The “Test is Dead” story is not news anymore. A lot of the good testers out there have since tried to reframe the idea, to put in into context. See Mark Tomlinson’s blog post on the subject or listen to this TWiST podcast (requires basic membership; it’s free) for good examples.

To refresh your memory, here’s a short recap:

After posting an ominous article about the death of testing this June, Alberto Savoia finally got to explain those cryptic lines in his opening keynote for GTAC 2011. In short, he believes that building the right product – the right “it” – is far more important that building “it” right. Or, to put it another way:

Testing slows you down… by the time our competitors had a well tested product, we had millions of users.”

So he appears to claim that it is far more important to test the concept than the actual product. He even wrote a book about it.

I have to admit, I can see a lot of potential in this approach. The success of twitter is just one example of how users can easily overlook even serious bugs in the product as long as the “it” part feels like warm apple pie.

Then again…

Going by Scott Berkun’s awesome guide of how to call bullshit on a guru, let me ask this:

“When is the theory you are advocating wrong?”

Well, off the top of my head…

And I haven’t even mentioned airplanes, medical devices or military computerized weaponry.

Still. In the context of getting the next big “it” to market in Silicon Valley… yeah, sure. I cannot deny that it worked out really well for twitter. I’m pretty sure it will work for a lot of awesome new software in the future too. In their context, being on the market will probably far outweigh the risk of any and all bugs.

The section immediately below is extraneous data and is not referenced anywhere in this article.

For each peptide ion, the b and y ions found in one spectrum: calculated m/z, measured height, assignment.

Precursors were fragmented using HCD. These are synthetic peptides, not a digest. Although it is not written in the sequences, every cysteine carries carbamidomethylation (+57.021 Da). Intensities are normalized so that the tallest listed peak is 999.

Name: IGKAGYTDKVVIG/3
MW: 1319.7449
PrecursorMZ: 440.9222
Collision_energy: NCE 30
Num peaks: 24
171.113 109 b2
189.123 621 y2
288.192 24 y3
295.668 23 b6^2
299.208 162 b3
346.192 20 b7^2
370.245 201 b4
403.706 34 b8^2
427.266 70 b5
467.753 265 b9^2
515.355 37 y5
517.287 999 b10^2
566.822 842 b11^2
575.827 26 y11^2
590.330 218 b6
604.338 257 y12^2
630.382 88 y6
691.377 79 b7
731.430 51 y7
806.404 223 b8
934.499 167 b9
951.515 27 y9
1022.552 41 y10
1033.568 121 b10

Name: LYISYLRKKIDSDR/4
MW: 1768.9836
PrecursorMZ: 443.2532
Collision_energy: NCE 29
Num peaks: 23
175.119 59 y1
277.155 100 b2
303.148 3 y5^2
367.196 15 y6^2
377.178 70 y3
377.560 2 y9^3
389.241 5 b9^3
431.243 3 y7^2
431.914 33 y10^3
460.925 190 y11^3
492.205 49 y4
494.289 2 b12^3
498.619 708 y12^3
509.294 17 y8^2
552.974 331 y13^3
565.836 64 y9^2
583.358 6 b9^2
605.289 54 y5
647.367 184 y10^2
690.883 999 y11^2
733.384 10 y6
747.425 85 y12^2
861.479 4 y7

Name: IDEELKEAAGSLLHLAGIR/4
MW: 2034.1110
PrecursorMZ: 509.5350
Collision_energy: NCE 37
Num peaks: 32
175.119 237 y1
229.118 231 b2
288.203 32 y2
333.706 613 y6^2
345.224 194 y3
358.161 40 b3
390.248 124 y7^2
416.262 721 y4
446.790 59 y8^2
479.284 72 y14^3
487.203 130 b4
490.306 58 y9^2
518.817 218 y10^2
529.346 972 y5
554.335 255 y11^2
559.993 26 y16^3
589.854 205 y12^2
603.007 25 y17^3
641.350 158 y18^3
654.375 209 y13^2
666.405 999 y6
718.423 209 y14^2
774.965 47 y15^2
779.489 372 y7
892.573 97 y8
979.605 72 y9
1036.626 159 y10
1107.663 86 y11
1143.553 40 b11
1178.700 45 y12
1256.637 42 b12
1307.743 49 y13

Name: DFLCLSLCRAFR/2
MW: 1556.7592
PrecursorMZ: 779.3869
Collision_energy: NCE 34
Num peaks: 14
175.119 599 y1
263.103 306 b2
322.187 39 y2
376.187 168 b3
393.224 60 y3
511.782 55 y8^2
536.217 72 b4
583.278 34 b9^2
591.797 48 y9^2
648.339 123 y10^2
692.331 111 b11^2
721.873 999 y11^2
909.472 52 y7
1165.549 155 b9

So is testing dead or not?

To quote Scott Barber’s hilarious mock interview blog post on the same subject:

Silicon Valley is not the only place where development is done these days; neither are awesome social networking solutions the only kind of software in existence. Heck, a lot of software doesn’t even HAVE a market, only a customer that is already paying for it anyway and wants his product to actually work once it’s done.

The examples above are just the tip of the iceberg. Most of the software I see in my work has to be tested, no matter what. As far as I am concerned, it’s only when the health, money and time of the customers are not at risk that a “test is dead” approach can be considered.

I could go on, but Tomlinson’s article covered the test-is-dead bashing part well enough already.

However, there are some aspects that haven’t been discussed as of yet.

Taking it further

Now: why is it that when Savoia gave his keynote, a great number of good people out there deemed it necessary to reframe his ideas?

This is a prelude to a longer series prompted by the test is dead issue and the general problem of saying something that people are bound to misinterpret. More to come.


One Response to Putting “Test is Dead” into context: a prelude

  1. Hi – and thanks for another great dive into the topic of “test mortality” – and for the links back to my demystification of Mr. Savoia. In reply to your question, “why a great number of good people out there deemed it necessary to re-frame his idea?” – allow me to share my perspective.

    You see, it’s not that a great number of good people decided to re-frame Alberto’s idea, it that Alberto tried to re-frame his own good idea for pretotyping into an anti-test plea that spits on the professions of a great number of good people.”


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